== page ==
This study demonstrated significant differences in the presentation of IBC and the proportion of IBC out of all breast cancers by racial group. Our finding of a younger age at onset of IBC among Hispanic women as compared to NHB and NHW women is consistent with a previous study (Wingo et al. 2004). Almost half of the IBC cases among Hispanic and American Indian/Alaskan natives occurred before the age of 50. While previous studies suggest that IBC rates are similar between non-Hispanic whites and Hispanic women, we found the proportion of IBC out of all breast cancers was significantly higher among Hispanic women as compared to NHW. If the IBC rates are in fact similar between these women, our results may be explained by differences in the trends of non-IBC breast cancer between groups, as non-IBC breast cancer incidence rates have remained stable after declining 7% from 2002 to 2003 (American Cancer Society 2012; DeSantis et al. 2011). These findings highlight the limitation of using proportion of IBC out of all breast cancer instead of IBC incidence rates to evaluate racial disparities. If denominator data were available for the Arab population in the SEER geographic areas, we would have been able to calculate age-standardized incidence rates for the racial groups.The racial disparities in IBC occurrence described in this study may be partially explained by risk factors for IBC that were not adequately controlled for in our analysis. For example, several reproductive factors have been found to be associated with IBC occurrence in previous studies. IBC patients have been reported to have a younger age at menarche and a younger age at first live birth as compared to non-inflammatory breast cancer and non breast cancer patients (Mourali et al. 1980; Chang et al. 1998a; Boussen et al. 2010b; Chang et al. 1998b; Le et al. 2006; Levine 2004). Further, duration of breast feeding exceeding 24 months was found to be significantly associated with IBC in one study (Le et al. 2005). If these reproductive factors are in fact risk factors for IBC and differ by race, as we may suspect (Anderson et al. 2005; Hall et al. 2005), it could possibly explain some of the racial disparities in IBC occurrence observed in our study. In addition to reproductive risk factors for IBC, obesity has been shown to be a risk factor for premenopausal IBC but not for postmenopausal non-IBC in one study (Levine & Venerose 2005), while another study demonstrated that IBC patients had significantly higher BMI than both non-IBC patients and non-breast cancer patients irrespective of menopausal status (Chang et al. 1998b). Finally, we utilized census-tract level information on education as a proxy for socioeconomic status, to account for the contextual effect of living in a community with lower educational attainment, since individual-level education and SES information was unavailable in our dataset. According to 2010 Census information, African-Americans and Hispanics have similar rates of poverty, which are approximately threefold greater than Whites (The US Census Bureau 2010). Without detailed information on reproductive factors, obesity and individual-level SES available in the SEER dataset, we cannot control for these factors in our analysis. Therefore, it is possible that some of the difference in proportion of IBC by race may be explained by residual differences in risk factors that are not accounted for in our study. It has been suggested that the effect of certain risk factors for IBC may differ according to menopausal status (Levine & Venerose 2005). This was apparent in urban–rural differences in IBC cases in Tunisia seen only in premenopausal patients (Mourali et al. 1980), and in obesity as a risk factor for premenopausal women only (Levine & Venerose 2005). Therefore, we stratified our hierarchical model by derived menopausal status to evaluate whether menopause modified the association between race and IBC. Our derived menopausal status variable has been shown to be a robust indicator of actual menopausal status (Phipps et al. 2010; Morabia & Flandre 1992), and has been utilized in several population-based studies on breast cancer (Anderson et al. 2003; Anderson et al. 2004). Stratifying our results for the effect of race on IBC, we found that menopausal status did not significantly modify the effect of race on IBC (data not shown); however, we did find significant differences in disease characteristics between pre-menopausal and post-menopausal IBC cases. The differences in education and hormonal receptor status may provide evidence for differing etiologies for premenopausal and postmenopausal IBC cases, and this should be considered in future research on IBC risk factors. However, it is important to note that we used age as a proxy for menopausal status. Thus, differences in IBC occurrence by menopausal status in our analysis may simply reflect the effect of age and not necessarily an effect of menopause.
Early treatment is critical to improve outcomes for IBC. Our study found improved survival among Arab Americans IBC cases compared to all other racial categories. This finding was also recently reported in non-IBC cases among Arab Americans (Alford et al. 2009). American Indian/Alaskan natives were found to have the shortest mean survival time, and efforts to reach these populations for early treatment of disease should become a priority. We also found improved survival times among premenopausal IBC cases as compared to postmenopausal women, which is not entirely surprising due to the implications of age on survival. These survival disparities need to be addressed and may reflect a lack of early detection, lack of timely and aggressive treatment, and access to care. Without complete treatment information including chemotherapy in our dataset, we are unable to explore these survival differences in more depth in this study.Limitations of this study include a potential for misclassification of Arab women, especially where the maiden name was unavailable. We were unable to assess the magnitude of this potential misclassification bias, as we did not have access to the actual surnames within our dataset. However, we believe that the possibility of misclassification is limited as many Arab ancestry women keep their maiden names upon marriage (Al-Hegelan 1980; Kayyali 2006; Kleffner Nydell 2005), and maiden names are available for a large proportion of the women. Another possible limitation of this study was the lack of information on country of origin or date of immigration to the United States. The Arab American immigrant group is composed of individuals from many diverse Arab nations. Without information on country of origin, we may be missing critical information that could explain disparities in IBC occurrence. We did evaluate the place of birth variable in our dataset, however this variable was missing for 42% of breast cancer cases. Therefore, we were unable to accurately assess this factor in our analysis. Further, we would surmise that immigrants arriving earlier in life would be more likely to experience cancer rates comparable to non-Arab Whites versus immigrants who arrived later (Zogby 1990). Without information on time of immigration, we may be mixing the effect of IBC occurrence between recent Arab immigrants, who maintain certain cultural norms from their countries of origin, with Arab women who have become acculturated to the Western lifestyle after having been born in or living in the U.S. for a considerable amount of time. It would be beneficial to evaluate IBC cancer occurrence by time of immigration among migrant groups in the U.S. in order to understand potential environmental risk factors for the disease. A further limitation could be the use of different laboratories to determine hormonal receptor status in our dataset. Additionally, the hormonal receptor data were not routinely collected during our study period, so we do have to be concerned about missing data for these variables. To overcome this limitation, we restricted our analysis on ER/PR from 1990 forward and on Her2 from 1999 forward, when this information was more regularly reported in the SEER registries. Lack of data on other potentially important covariates including reproductive factors, obesity, individual-level SES, acculturation, and urban/rural status could lead to residual confounding in our analysis. It is also important to consider that our data came from the Detroit SEER, which only includes 3 counties in Michigan, while the California and New Jersey registries are state-wide. This could potentially affect the generalizability of our results if we think that these registries are not representative of the overall population of women with breast cancer in the United States. Finally, this is a purely descriptive analysis and we are unable to draw causal inferences from the results.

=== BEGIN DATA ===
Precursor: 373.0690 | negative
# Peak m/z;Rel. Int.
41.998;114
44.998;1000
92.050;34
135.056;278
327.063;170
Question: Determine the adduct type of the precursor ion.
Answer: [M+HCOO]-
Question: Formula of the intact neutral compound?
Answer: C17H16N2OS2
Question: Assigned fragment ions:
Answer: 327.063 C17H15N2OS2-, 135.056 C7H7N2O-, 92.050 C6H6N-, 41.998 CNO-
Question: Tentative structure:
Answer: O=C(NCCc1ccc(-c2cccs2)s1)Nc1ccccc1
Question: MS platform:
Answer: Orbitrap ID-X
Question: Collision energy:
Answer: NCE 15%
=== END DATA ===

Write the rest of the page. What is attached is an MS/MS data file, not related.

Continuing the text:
Strengths of this study include the use of large-scale population-based SEER registry data, which is considered to be reliable and accurate as it meets International Agency for Research on Cancer (IARC) standards, ensuring a certain degree of data quality and comparability based on a number of factors (Parkin et al. 2003). Further, the IBC case ascertainment definition used in this study is considered valid and is not as conservative as previous studies requiring the pathological diagnosis of IBC. The name algorithm to identify Arab ancestry has been constructed and utilized to describe relative proportion of cancer among this population in previous studies (Nasseri 2007; Schwartz et al. 2004; Lauderdale 2006). Finally, this study is innovative as it maximized the number of Arab Americans represented in the study sample by applying data from California, Detroit, and New Jersey registries.